Hunt for The Unicorn Killer
A review of the NBC movie "The Hunt for the Unicorn Killer"
by R.D. Heldenfels
`Unicorn Killer' is unsatisfying
Part of the problem with `true story'
drama is central issue is unresolved
On its surface, and in its structure, The Hunt for the
Unicorn Killer looks like other four-hour TV movies,
ones ``based on a true story'' where a charming guy
proves to be the embodiment of evil during the first
two hours, then faces justice in the last two.
Looked at in those terms, the NBC movie -- airing at
9 p.m. Sunday and Monday -- does not work very
well. For one thing, its central case remains
The movie is based on the story of Ira Einhorn
(known as the Unicorn), an engaging, eccentric
figure from the Philadelphia counterculture. In 1977,
Holly Maddux, who had been Einhorn's lover,
disappeared after attempting to end her relationship
with Einhorn; 18 months later Maddux's brutally
beaten and by then mummified body was found in a
trunk in Einhorn's apartment.
And that, it turned out, was just the beginning of the
story. Thanks to the endorsement of powerful
friends in Philadelphia society, Einhorn got
unconscionably low bail. In 1981, just before he was
to stand trial for Maddux's murder, he left the
country and remained in hiding well into the '90s.
In 1993, he was convicted in absentia of Maddux's
murder, but he was not arrested until 1997, when he
was finally found in France. Since then, Einhorn has
been fighting extradition from France to the United
States; a ruling in February that he be extradited is
now under appeal.
Hasn't exactly been brought to justice, has he? To
be sure, his reputation has been scarred. Activist
Jerry Rubin, a friend of Einhorn, once said that ``Ira
betrayed everything I stood for and possibly
everything he stood for. . . . Ira betrayed the '60s.''
At the same time, in spite of all the evidence, to this
day there are people who don't want to believe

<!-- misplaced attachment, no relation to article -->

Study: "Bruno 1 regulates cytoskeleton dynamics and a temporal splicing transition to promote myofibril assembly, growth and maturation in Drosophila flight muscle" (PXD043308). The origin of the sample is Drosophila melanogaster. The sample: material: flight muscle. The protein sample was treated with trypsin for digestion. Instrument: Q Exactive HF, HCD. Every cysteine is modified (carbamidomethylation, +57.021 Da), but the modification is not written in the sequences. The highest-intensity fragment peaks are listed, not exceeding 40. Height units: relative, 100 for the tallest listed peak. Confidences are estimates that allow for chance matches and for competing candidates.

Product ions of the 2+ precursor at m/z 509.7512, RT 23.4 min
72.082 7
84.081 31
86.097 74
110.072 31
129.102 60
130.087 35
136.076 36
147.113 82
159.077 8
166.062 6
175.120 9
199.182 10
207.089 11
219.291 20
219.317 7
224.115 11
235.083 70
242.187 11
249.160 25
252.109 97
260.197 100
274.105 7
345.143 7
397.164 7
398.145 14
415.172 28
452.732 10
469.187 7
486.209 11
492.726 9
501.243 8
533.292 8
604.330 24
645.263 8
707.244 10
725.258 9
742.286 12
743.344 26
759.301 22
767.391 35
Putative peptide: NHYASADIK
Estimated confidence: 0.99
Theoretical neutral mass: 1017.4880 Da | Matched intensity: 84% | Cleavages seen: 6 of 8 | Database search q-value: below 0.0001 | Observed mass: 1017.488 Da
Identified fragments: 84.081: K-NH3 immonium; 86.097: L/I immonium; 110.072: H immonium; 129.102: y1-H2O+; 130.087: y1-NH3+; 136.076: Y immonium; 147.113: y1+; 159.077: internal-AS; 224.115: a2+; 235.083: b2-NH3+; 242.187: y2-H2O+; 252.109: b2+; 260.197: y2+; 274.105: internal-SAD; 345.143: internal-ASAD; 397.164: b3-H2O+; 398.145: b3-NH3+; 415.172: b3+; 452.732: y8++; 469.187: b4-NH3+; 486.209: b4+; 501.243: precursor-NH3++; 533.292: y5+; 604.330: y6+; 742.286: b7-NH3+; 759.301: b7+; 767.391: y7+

Einhorn is a murderer. Kevin Anderson, who plays
Einhorn in the NBC movie, has said, ``With all that
we know about some of the government
conspiracies that took place in the '60s and all of the
advanced ideas that Einhorn preached, one could
make a case that he was set up.''
The movie tries to fit the traditional form. Einhorn's
relationship with Maddux (played by Naomi Watts)
occupies most of the first part. The second focuses
on attempts to investigate Maddux's disappearance
-- driven largely by her father Fred (Tom Skerritt);
then Einhorn's prosecution, escape and eventual
rediscovery. But not only does reality keep the
movie from a satisfying dramatic arc, the
moviemakers themselves undercut their tale.
A major dramatic problem is the lack of apparent
aging by Einhorn -- who will be 59 on May 15 -- and
by Maddux's sisters, who continue to press for
judgment against Einhorn. (Fred Maddux committed
suicide in 1988.) In a movie where viewers' outrage
would be underscored by more obvious indications
of how long this case has dragged on, it's odd that
the dramatic impression is undercut this way.
Then again, the movie clearly sets out to be
something other than just a charismatic-killer tale. At
times, it could just as well have been called The
Resurrection of Holly Maddux.
Maddux does indeed tend to get lost in the Einhorn
saga, if only because she has been dead for more
than 20 years and he's still out there, driving law
enforcement crazy. And by presenting her in the first
part of the movie, and repeatedly noting her family's
devotion in the second part, The Hunt for the
Unicorn Killer tries to make Einhorn's crime seem
even more heinous by highlighting the victim.
Let's be clear, then: Einhorn has been convicted of a
horrible, brutal crime, one that demonstrates his
indifference to human life. (He continued to live in his
apartment even as Maddux's body decayed there.)
But in trying to elevate Maddux, the movie does a
disservice to history.
Steven Levy's book The Unicorn's Secret, which is
the basis for the NBC movie, paints a rather
different picture of Maddux than is evident in the
sweet-faced Watts' performance. Her emotional and
sexual history were complicated before she met
Einhorn, and her relationship with her family at times
In the movie, for example, Holly refuses a crucifix
from her father because Einhorn would not like it; in
Levy's telling, Holly refused the crucifix because she
was questioning her faith -- before she knew
Einhorn. Fred Maddux, for that matter, is far less
likable in Levy's account of the Maddux story than
he is as played by Skerritt.
Granted that most based-on-fact movies play with
history, the changes remain troublesome because
some people will take what they see as an accurate
depiction. Still, I didn't know much about the
Einhorn-Maddux story before seeing the movie and
still found it unsatisfying as drama. It has flat spots,
a trite dramatic flow and an ending that wants to be
uplifting but is overwhelmed by the sourness of what
has gone before.
R.D. Heldenfels writes about television for the
Akron Beacon Journal.
He can be reached at